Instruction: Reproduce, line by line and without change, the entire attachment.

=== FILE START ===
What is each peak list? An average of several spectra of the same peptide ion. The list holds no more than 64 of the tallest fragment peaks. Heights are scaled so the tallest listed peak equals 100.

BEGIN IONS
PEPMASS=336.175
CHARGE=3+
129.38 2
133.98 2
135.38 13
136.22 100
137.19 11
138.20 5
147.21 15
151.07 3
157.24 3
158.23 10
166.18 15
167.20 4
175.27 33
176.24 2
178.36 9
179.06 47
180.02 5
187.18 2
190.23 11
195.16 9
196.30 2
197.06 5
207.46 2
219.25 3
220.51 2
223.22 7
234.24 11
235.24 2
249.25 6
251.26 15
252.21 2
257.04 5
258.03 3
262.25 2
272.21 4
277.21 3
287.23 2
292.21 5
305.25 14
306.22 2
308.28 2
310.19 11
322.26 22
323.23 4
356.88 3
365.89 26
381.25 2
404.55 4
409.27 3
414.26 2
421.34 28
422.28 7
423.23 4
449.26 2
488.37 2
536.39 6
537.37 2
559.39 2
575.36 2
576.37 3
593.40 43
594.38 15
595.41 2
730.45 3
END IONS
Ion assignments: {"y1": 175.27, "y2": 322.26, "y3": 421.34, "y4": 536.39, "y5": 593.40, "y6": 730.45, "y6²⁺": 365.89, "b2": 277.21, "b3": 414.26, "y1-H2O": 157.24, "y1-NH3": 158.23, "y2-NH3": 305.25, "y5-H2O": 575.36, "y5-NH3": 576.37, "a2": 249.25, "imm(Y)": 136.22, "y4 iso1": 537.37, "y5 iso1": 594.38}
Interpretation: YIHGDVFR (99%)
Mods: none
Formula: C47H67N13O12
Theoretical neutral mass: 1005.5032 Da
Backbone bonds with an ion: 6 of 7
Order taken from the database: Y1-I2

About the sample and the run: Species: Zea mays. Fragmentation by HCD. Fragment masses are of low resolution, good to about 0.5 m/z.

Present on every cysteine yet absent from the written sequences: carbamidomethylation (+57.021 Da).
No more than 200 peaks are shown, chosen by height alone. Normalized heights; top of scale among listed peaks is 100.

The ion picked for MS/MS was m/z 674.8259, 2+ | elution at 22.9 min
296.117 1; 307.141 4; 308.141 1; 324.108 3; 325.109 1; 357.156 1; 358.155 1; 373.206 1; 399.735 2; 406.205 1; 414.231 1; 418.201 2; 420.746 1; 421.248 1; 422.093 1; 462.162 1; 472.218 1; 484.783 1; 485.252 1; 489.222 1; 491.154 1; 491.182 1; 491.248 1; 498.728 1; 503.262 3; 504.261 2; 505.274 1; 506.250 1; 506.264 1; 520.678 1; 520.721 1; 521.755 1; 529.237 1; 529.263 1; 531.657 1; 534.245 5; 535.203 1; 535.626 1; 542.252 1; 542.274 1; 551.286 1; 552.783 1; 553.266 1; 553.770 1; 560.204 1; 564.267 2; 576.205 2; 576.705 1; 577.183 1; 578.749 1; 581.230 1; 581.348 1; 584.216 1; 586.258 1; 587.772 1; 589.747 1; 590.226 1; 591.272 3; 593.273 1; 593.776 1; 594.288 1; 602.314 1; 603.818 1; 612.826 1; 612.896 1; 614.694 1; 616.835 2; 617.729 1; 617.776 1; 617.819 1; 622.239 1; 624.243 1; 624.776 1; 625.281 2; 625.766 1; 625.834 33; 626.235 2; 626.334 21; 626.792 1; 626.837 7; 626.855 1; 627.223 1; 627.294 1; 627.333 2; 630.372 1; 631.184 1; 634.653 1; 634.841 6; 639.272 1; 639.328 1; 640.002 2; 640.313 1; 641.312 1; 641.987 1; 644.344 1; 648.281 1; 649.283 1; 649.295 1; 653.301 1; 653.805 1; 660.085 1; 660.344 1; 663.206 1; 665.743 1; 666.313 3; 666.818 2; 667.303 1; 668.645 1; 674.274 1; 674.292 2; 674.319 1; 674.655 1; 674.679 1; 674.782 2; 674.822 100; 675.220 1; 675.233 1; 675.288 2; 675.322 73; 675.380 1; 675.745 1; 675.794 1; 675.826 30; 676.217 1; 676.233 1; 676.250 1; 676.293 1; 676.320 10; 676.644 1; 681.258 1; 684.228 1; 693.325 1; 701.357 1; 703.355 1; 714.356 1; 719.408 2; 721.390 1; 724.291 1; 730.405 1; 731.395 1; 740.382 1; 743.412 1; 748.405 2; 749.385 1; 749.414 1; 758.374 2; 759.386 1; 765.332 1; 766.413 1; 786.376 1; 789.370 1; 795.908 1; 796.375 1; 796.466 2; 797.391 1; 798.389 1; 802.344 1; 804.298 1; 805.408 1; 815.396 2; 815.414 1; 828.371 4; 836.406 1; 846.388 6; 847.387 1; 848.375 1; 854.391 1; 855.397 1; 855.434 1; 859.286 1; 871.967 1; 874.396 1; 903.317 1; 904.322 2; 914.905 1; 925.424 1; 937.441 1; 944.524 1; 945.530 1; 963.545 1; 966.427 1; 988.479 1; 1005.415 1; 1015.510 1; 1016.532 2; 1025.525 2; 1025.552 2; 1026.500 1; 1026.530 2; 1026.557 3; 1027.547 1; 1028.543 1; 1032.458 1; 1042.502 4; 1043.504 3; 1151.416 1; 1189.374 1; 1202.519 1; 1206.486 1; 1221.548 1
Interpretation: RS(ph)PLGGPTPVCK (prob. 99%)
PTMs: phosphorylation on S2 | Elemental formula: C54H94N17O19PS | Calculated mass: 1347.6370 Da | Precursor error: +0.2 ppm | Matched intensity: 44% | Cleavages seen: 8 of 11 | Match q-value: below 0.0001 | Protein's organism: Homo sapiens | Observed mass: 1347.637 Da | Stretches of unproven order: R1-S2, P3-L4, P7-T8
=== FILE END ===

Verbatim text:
What is each peak list? An average of several spectra of the same peptide ion. The list holds no more than 64 of the tallest fragment peaks. Heights are scaled so the tallest listed peak equals 100.

BEGIN IONS
PEPMASS=336.175
CHARGE=3+
129.38 2
133.98 2
135.38 13
136.22 100
137.19 11
138.20 5
147.21 15
151.07 3
157.24 3
158.23 10
166.18 15
167.20 4
175.27 33
176.24 2
178.36 9
179.06 47
180.02 5
187.18 2
190.23 11
195.16 9
196.30 2
197.06 5
207.46 2
219.25 3
220.51 2
223.22 7
234.24 11
235.24 2
249.25 6
251.26 15
252.21 2
257.04 5
258.03 3
262.25 2
272.21 4
277.21 3
287.23 2
292.21 5
305.25 14
306.22 2
308.28 2
310.19 11
322.26 22
323.23 4
356.88 3
365.89 26
381.25 2
404.55 4
409.27 3
414.26 2
421.34 28
422.28 7
423.23 4
449.26 2
488.37 2
536.39 6
537.37 2
559.39 2
575.36 2
576.37 3
593.40 43
594.38 15
595.41 2
730.45 3
END IONS
Ion assignments: {"y1": 175.27, "y2": 322.26, "y3": 421.34, "y4": 536.39, "y5": 593.40, "y6": 730.45, "y6²⁺": 365.89, "b2": 277.21, "b3": 414.26, "y1-H2O": 157.24, "y1-NH3": 158.23, "y2-NH3": 305.25, "y5-H2O": 575.36, "y5-NH3": 576.37, "a2": 249.25, "imm(Y)": 136.22, "y4 iso1": 537.37, "y5 iso1": 594.38}
Interpretation: YIHGDVFR (99%)
Mods: none
Formula: C47H67N13O12
Theoretical neutral mass: 1005.5032 Da
Backbone bonds with an ion: 6 of 7
Order taken from the database: Y1-I2

About the sample and the run: Species: Zea mays. Fragmentation by HCD. Fragment masses are of low resolution, good to about 0.5 m/z.

Present on every cysteine yet absent from the written sequences: carbamidomethylation (+57.021 Da).
No more than 200 peaks are shown, chosen by height alone. Normalized heights; top of scale among listed peaks is 100.

The ion picked for MS/MS was m/z 674.8259, 2+ | elution at 22.9 min
296.117 1; 307.141 4; 308.141 1; 324.108 3; 325.109 1; 357.156 1; 358.155 1; 373.206 1; 399.735 2; 406.205 1; 414.231 1; 418.201 2; 420.746 1; 421.248 1; 422.093 1; 462.162 1; 472.218 1; 484.783 1; 485.252 1; 489.222 1; 491.154 1; 491.182 1; 491.248 1; 498.728 1; 503.262 3; 504.261 2; 505.274 1; 506.250 1; 506.264 1; 520.678 1; 520.721 1; 521.755 1; 529.237 1; 529.263 1; 531.657 1; 534.245 5; 535.203 1; 535.626 1; 542.252 1; 542.274 1; 551.286 1; 552.783 1; 553.266 1; 553.770 1; 560.204 1; 564.267 2; 576.205 2; 576.705 1; 577.183 1; 578.749 1; 581.230 1; 581.348 1; 584.216 1; 586.258 1; 587.772 1; 589.747 1; 590.226 1; 591.272 3; 593.273 1; 593.776 1; 594.288 1; 602.314 1; 603.818 1; 612.826 1; 612.896 1; 614.694 1; 616.835 2; 617.729 1; 617.776 1; 617.819 1; 622.239 1; 624.243 1; 624.776 1; 625.281 2; 625.766 1; 625.834 33; 626.235 2; 626.334 21; 626.792 1; 626.837 7; 626.855 1; 627.223 1; 627.294 1; 627.333 2; 630.372 1; 631.184 1; 634.653 1; 634.841 6; 639.272 1; 639.328 1; 640.002 2; 640.313 1; 641.312 1; 641.987 1; 644.344 1; 648.281 1; 649.283 1; 649.295 1; 653.301 1; 653.805 1; 660.085 1; 660.344 1; 663.206 1; 665.743 1; 666.313 3; 666.818 2; 667.303 1; 668.645 1; 674.274 1; 674.292 2; 674.319 1; 674.655 1; 674.679 1; 674.782 2; 674.822 100; 675.220 1; 675.233 1; 675.288 2; 675.322 73; 675.380 1; 675.745 1; 675.794 1; 675.826 30; 676.217 1; 676.233 1; 676.250 1; 676.293 1; 676.320 10; 676.644 1; 681.258 1; 684.228 1; 693.325 1; 701.357 1; 703.355 1; 714.356 1; 719.408 2; 721.390 1; 724.291 1; 730.405 1; 731.395 1; 740.382 1; 743.412 1; 748.405 2; 749.385 1; 749.414 1; 758.374 2; 759.386 1; 765.332 1; 766.413 1; 786.376 1; 789.370 1; 795.908 1; 796.375 1; 796.466 2; 797.391 1; 798.389 1; 802.344 1; 804.298 1; 805.408 1; 815.396 2; 815.414 1; 828.371 4; 836.406 1; 846.388 6; 847.387 1; 848.375 1; 854.391 1; 855.397 1; 855.434 1; 859.286 1; 871.967 1; 874.396 1; 903.317 1; 904.322 2; 914.905 1; 925.424 1; 937.441 1; 944.524 1; 945.530 1; 963.545 1; 966.427 1; 988.479 1; 1005.415 1; 1015.510 1; 1016.532 2; 1025.525 2; 1025.552 2; 1026.500 1; 1026.530 2; 1026.557 3; 1027.547 1; 1028.543 1; 1032.458 1; 1042.502 4; 1043.504 3; 1151.416 1; 1189.374 1; 1202.519 1; 1206.486 1; 1221.548 1
Interpretation: RS(ph)PLGGPTPVCK (prob. 99%)
PTMs: phosphorylation on S2 | Elemental formula: C54H94N17O19PS | Calculated mass: 1347.6370 Da | Precursor error: +0.2 ppm | Matched intensity: 44% | Cleavages seen: 8 of 11 | Match q-value: below 0.0001 | Protein's organism: Homo sapiens | Observed mass: 1347.637 Da | Stretches of unproven order: R1-S2, P3-L4, P7-T8